Boxing

A Word with Scottish Prospect, Craig MacIntyre

A Word with Scottish Prospect, Craig MacIntyre

Craig MacIntyre meets me in a hotel in Hamilton, looking all the while like a boxer. Toned, tanned and looking for a scrap; I wasn’t offering one…

Fortunately, the only thing on the menu is a bit of chat and the espresso my morning has been demanding for hours…

It’s not been a great time for the young 24 year old who is looking to kick on from his last fight; problem is, the kick is there and where “on” is likely to be has been a mystery.

Until now.

Having begun his career under the wing of former British, European and Commonwealth title holder, Willie Limond, MacIntyre made the decision to jump into Sam Kynoch’s stable.

That did not work out and he made another decision last year to move to MTK Global, joining a growing band of fighters who can see the brand that MTK have grown into and they all want to be firmly associated with it.

I saw MacIntyre’s debut. It was the same night that I met fellow scribbler Chris Glover, the Scouser who was studying at University in Glasgow, but is now in New York having made his own professional debut. Whilst Chris and I traded Twitter details, we both marvelled at “this kid” with the flying fists. That night, MacIntyre was imperious. He looked the part against veteran William Warburton and won on points.

I got to meet up with him not long after that fight for the first time and his quiet assuredness and confidence was evidence that this was a special guy looking for a career to pay him back with belts.

To date, that has yet to happen. When we met earlier in 2019, he was in reflective mood, “I just want to fight but to fight at the levels to be tested at. Everyone wants to be tested at the right level. If I am a British level fighter, European, even world level, I don’t mind BUT I want to try my hand and find out.”

The level of frustration in his voice comes from a person who has the fists to prove he has levels to go through but not the fights in place to prove it.

Having made the decision to go with a rookie manager in Willie Limond at the beginning of his career, MacIntyre soon found that there were limitations, but he was a loyal man. “Willie was always straight with me. He still is. When I got to the point that he maybe wanted to go in a different direction, he was the one who told me I should go with Sam Kynoch. What he said to me was that he would always be there. He has been true to his word.”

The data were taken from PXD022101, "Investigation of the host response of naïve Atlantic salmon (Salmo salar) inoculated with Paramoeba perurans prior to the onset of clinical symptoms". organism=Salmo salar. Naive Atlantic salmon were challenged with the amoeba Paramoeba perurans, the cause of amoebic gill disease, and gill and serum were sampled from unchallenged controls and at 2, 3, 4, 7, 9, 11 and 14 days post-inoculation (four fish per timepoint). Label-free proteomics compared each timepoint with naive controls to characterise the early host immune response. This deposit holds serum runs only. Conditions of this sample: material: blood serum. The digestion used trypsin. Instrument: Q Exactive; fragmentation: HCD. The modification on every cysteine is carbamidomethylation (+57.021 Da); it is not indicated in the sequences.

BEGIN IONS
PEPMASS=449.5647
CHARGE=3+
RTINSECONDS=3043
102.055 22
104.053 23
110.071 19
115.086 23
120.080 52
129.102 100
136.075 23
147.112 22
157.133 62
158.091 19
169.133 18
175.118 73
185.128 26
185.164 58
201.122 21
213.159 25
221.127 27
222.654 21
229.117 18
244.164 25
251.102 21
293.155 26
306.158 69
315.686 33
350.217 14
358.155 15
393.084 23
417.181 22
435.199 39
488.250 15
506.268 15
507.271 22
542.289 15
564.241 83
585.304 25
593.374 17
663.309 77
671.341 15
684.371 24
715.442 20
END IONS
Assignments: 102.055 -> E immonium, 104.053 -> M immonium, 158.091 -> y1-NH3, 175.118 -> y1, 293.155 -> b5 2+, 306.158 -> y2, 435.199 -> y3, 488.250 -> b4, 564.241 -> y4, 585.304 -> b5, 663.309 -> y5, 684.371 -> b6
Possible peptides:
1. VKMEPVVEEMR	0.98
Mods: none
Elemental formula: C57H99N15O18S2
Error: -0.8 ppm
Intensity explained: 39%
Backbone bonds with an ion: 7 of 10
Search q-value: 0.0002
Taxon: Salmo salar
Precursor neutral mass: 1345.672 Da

Kynoch boxing were to get him a chance at the Celtic title, though that night is one others might want to forget. It was a draw against Henry Janes of Wales and a great surprise to many. What is surprising to a few is how sanguine and really honest MacIntyre is about it. He doesn’t want to forget it but use it to become a better boxer.

“There’s no excuses. Training was good, preparation was right and there was nothing wrong on the night except I didn’t perform. Simple as that. I am not a big one for excuses anyway but that night I can’t explain it; I didn’t perform. It happens.”

What happened next, having had a Celtic title fight and a Scottish title fight fall through was that MacIntyre and Sam Kynoch parted company. MacIntyre, always confident in his own ability bought himself out of the contract that would no longer bind him.

The types of innovative work that Kynoch boxing had tried to bring to the local boxing circuit worked for many but the mix of amateur, professional and white collar events that saw them take over a Glasgow hotel one Saturday was one of the final straws for MacIntyre. “There were people in the gym mixing us up and seeing me as a white collar boxer. As a full time professional I was worried that this was how people were seeing me. I wanted to be seen as a serious professional. I have worked too hard to be mixed up. I just didn’t think it was working for the both of us.”

He needed new challenges and the time was right to sign for one of the biggest firms in the boxing world; MTK Global. “This was the right move for me and now I know I can fight on the types of bills that will move me and my career on.”

The future now has a very serious aspect to it. When I had met Craig a few years ago the plan had been to go round the UK and become a gym rat, offering to spar but be there to learn. “That never happened, and I got caught up in trying to better my own career.”

His career could be at any of the MTK shows they are putting together. No matter what the next step is MacIntyre is clearly a dangerous prospect who can out box the foes people put in front of him.

Last time out he managed to stop Chris Adaway; not an easy thing to do. Adaway was impressed by MacIntyre but not the stoppage. “He said I cost him several grand because he got stopped! He was all right about it, but I know I need to step up.”

As part of his tuition and the learning curve all boxers need to go through, MacIntyre has also faced William Warburton three times. “The last time he thought he was coming up to fight Craig Kelly. When he realised it was me and we had finished he said he never wanted to see me in a ring again!”

The feeling is mutual because for MacIntyre, the future must be at a level that is close to testing himself. It’s now over to MTK and there are very few who have the power like they do to make it happen…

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